Thriller ‘Knives and Skin’ Cuts Deeper Than Most
Genre : Thriller
Rating : Unrated
Director: Jennifer Reeder
A small rural town is turned inside out when local student Carolyn Harper goes missing. Despite the best efforts of the suburban sheriff and Carolyn’s mother she cannot be found. As the days go by a wave of fear and distrust slowly begin to seep into the town’s foundations. As more and more townspeople try to figure out how to deal with their shared trauma a collective awakening takes over the town’s youth.
As simple as that synopsis may sound Knives and Skin is so much more. Written and directed by indie favorite Jennifer Reeder (2017’s Signature Move), Knives and Skin is a hard movie to explain. What starts out as a conventional teen thriller becomes a surrealist take that’s two parts Twin Peaks, one-part Rian Johnson’s Brick with a dash of Heathers to help it all go down. And although Knives and Skin is a grounded mystery it tackles so much more including toxic masculinity, LGBTQ issues and shared trauma.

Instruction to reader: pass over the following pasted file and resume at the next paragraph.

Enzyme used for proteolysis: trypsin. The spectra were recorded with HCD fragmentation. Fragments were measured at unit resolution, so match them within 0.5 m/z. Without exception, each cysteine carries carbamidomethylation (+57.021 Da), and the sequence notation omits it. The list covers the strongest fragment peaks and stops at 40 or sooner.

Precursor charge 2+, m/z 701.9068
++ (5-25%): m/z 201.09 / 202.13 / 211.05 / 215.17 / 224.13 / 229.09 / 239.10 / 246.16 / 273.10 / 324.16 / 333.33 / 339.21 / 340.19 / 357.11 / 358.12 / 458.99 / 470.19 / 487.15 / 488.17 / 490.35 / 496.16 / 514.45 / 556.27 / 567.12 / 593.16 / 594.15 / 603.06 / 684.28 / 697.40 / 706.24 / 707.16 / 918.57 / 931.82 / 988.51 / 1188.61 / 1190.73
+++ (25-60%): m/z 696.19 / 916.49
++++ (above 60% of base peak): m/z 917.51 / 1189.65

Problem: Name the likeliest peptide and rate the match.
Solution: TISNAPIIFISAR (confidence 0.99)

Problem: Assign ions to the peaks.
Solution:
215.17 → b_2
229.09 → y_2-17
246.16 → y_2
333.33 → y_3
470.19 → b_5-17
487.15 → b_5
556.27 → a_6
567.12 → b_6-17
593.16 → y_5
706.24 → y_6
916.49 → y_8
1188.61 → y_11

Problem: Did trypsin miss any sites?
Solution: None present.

Just as unique is how Reeder and cinematographer Christopher Rejano present their tale of tragedy. Nostalgic for the bright and vibrant look of the 80’s Knives and Skin uses deep blues and reds feel like they belong more in an Argento film than grounded thriller. Just as intricate are the relationships and characterizations of the town’s inhabitants. Mostly focused on Afra (Haley Bolithon), April (Aurora Real de Asua) and Joanna (Grace Smith) the most compelling performance Carolyn’s mother Lisa (Marika Engelhart). Over the course of the film we watch Lisa go from choir teacher and concerned mother to unraveling mess to a weird kind of acceptance. Marika’s performance is able to straddle tightrope between tragic and touching all at the same time.